Ribbons of Time
July 27, 2023
The Elkhorn became the Elkhorn in 1923. (I spent a long time trying to figure out that simple sentence. I mean—is a ranch “founded?” Is there a single word for the moment at which someone looks at a huge valley surrounded by towering mountains and says ‘yep; I shall carve a home and a business from THIS untouched land?”)
As near as I can figure, my mother came to the Elkhorn in the late 1940s or early 1950s. This is based on the one photo Lexie turned up, of my mother on a horse riding up a mountain trail. She looks like she was seventeen or eighteen, and I remember her telling us stories of going to dances with the cowboys, so I hope to God she wasn’t any younger than that. But maybe!
When she came here, the office was a small cabin with a box where the mail went. (See the word "MAIL" painted on the log by the door?) It had a front porch and a single room inside, and that was enough. To that building came my mom (Little Sally), her younger sister (Betsy), and their parents, George and Big Sally (who by then was very definitely shorter than Little Sally, who ended up a tall, beautiful, and elegant woman).
Which cabin did they stay in? Unknown. Hopefully it wasn’t Highlight, where you need a wrench to apply the foot-pressure torque needed to stop the cold faucet from dripping. (The hot faucet is fine; it’s also on the wrong side. And having two faucets in a sink—a sink at the level of my knees—is just annoying. Want to wash your face with warm water? Too bad. You can cup your hands over here to get cold, and then whip them over here to get hot…or you can plug the sink and fill it so you’re rinsing your face with the same water you used to get off all the sweat and dust. Yuck.)
The other room I’m sure they were in is the dining room, because I’ve come across photos of this room in the ranch’s scrap books. But I seem to have the most emotional response to the idea that they were in the office.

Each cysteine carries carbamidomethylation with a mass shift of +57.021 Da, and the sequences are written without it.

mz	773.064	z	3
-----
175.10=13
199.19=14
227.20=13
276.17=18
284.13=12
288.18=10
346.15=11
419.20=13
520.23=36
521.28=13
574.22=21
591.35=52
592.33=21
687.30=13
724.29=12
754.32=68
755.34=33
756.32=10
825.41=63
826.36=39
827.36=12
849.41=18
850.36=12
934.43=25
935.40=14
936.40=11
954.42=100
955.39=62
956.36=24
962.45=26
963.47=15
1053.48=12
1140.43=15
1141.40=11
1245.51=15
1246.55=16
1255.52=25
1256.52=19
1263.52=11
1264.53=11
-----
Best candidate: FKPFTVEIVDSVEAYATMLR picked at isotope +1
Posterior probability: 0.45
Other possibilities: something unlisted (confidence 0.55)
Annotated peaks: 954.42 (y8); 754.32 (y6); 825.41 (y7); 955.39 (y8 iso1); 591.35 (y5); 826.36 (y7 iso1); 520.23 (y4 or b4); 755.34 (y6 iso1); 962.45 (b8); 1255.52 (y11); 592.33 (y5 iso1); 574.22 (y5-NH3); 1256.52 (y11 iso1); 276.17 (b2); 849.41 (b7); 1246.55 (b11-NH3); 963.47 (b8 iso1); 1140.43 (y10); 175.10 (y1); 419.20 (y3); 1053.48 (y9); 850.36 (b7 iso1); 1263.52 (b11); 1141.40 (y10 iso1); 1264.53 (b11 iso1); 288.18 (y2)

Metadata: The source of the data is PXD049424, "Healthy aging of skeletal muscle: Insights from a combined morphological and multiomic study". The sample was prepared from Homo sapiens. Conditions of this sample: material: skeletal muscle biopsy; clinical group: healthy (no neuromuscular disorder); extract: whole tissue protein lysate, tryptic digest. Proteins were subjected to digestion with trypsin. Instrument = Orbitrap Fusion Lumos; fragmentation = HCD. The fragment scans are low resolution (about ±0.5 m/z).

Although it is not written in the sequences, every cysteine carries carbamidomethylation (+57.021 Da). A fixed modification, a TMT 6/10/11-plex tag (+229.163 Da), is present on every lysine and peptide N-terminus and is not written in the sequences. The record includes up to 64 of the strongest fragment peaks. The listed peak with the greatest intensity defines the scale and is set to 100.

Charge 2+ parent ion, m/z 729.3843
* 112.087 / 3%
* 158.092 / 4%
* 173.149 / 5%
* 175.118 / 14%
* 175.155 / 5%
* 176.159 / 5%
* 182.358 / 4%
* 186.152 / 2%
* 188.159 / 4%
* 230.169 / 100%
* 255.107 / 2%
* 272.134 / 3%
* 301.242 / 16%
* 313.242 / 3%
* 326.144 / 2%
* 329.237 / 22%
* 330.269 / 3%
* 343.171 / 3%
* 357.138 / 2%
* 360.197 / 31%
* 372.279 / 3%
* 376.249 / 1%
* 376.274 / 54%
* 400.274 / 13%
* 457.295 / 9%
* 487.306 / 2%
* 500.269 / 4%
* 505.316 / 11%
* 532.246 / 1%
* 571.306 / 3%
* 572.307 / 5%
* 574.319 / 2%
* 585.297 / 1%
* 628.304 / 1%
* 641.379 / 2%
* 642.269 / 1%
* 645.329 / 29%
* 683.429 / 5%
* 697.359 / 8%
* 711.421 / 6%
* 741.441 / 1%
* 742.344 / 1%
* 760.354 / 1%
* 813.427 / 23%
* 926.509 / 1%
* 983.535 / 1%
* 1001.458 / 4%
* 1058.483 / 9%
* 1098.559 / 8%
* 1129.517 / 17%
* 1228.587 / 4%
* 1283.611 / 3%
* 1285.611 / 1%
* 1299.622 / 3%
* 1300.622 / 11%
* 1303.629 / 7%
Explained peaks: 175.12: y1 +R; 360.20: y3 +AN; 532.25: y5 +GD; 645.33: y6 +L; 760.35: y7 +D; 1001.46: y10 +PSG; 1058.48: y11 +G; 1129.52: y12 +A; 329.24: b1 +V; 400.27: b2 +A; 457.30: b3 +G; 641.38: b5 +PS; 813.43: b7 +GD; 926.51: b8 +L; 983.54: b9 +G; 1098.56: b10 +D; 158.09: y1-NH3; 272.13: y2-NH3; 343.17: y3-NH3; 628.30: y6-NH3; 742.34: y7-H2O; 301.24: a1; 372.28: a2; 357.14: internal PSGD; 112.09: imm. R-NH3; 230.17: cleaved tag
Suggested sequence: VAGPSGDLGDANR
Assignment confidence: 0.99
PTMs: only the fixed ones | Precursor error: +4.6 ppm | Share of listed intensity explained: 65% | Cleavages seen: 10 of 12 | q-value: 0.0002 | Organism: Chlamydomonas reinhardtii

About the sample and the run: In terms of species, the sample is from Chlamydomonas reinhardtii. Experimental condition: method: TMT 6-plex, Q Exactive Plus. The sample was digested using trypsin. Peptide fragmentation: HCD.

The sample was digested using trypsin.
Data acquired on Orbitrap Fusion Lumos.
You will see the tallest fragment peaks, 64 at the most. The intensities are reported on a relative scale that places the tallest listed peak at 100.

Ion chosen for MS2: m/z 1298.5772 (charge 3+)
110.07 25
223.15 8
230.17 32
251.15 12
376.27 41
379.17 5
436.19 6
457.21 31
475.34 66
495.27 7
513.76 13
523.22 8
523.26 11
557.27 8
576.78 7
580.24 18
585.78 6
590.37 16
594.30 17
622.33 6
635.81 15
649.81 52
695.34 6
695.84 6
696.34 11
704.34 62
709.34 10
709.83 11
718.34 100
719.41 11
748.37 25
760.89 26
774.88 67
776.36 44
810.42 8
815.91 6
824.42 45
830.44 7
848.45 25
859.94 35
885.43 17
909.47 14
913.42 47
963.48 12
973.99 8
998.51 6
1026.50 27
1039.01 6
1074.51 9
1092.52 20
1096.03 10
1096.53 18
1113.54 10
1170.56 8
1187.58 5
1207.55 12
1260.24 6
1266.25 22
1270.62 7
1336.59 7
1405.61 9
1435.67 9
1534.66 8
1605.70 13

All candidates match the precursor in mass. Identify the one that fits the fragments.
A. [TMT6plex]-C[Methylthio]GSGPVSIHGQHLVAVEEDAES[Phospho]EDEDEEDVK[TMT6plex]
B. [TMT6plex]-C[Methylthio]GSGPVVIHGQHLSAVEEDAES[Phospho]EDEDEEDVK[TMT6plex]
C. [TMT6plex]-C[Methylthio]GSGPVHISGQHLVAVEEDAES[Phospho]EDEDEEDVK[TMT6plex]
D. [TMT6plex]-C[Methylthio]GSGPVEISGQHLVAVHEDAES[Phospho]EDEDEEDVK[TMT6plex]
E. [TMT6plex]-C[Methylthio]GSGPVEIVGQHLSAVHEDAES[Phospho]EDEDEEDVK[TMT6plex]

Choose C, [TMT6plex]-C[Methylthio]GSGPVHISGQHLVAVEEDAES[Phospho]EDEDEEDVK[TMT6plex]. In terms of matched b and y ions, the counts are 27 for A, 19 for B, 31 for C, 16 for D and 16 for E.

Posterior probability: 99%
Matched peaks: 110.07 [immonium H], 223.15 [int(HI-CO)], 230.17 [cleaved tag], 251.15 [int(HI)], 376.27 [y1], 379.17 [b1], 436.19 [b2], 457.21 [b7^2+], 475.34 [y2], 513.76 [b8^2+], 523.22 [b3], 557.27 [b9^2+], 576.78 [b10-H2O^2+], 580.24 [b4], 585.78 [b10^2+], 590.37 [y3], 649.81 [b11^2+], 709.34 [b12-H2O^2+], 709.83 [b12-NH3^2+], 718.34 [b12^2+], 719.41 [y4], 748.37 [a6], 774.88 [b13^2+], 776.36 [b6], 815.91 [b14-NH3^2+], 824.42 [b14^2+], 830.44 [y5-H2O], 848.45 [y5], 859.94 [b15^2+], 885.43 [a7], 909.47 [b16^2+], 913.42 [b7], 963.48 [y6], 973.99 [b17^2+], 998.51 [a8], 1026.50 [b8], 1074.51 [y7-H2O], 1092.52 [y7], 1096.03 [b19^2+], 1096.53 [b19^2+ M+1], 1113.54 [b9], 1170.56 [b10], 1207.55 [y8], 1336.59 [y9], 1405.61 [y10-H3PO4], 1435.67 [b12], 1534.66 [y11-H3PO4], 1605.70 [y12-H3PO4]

Over time, the needs of the ranch grew, and they built a NEW office building. It has a main room where one can buy Elkhorn Ranch-branded treasures (t-shirts, hats, sweatshirts, etc.) and sundries.
To one side is an office that must have seemed generous before they wedged three desks into it. And I’m on the other side, in the “guest office,” where there are chairs and a desk and a table.
There’s also a broad porch under the deep shadows of the overhanging roof. This is where everyone gathers to chat…but mostly to stare at their phones. Internet is ONLY available here, and especially after dinner, you can't find a seat. Plus the internet is bogged down by all the guests who want to check on life back home. The breeze blows here MOST apeallingly. But on cool mornings when the sun can’t get into the porch, it’s chilly out there. Which is why I’m in here.
But what did they do with the old office? With the office where Little Sally and Big Sally stomped their pretty new cowboy boots before going off on trail rides? Where the mail was delivered three times a week and that was the only link to the outside?
They moved it.
The entire cabin.
They took it apart and rebuilt it up the hill, and made it into the boot-and-hat cabin. It’s still there.
That's the new office in the front of the photo, to the left. Up the hill you can see the old office. A few hundred feet from where it once stood, but still in use. Still valuable. Need to borrow a pair of boots? How about a hat? Or a raincoat that will keep you dry-ish on a horse? There are even a few pairs of chaps, if you think you can pull them off with a straight face. (Or--keep them on with a straight face, rather.)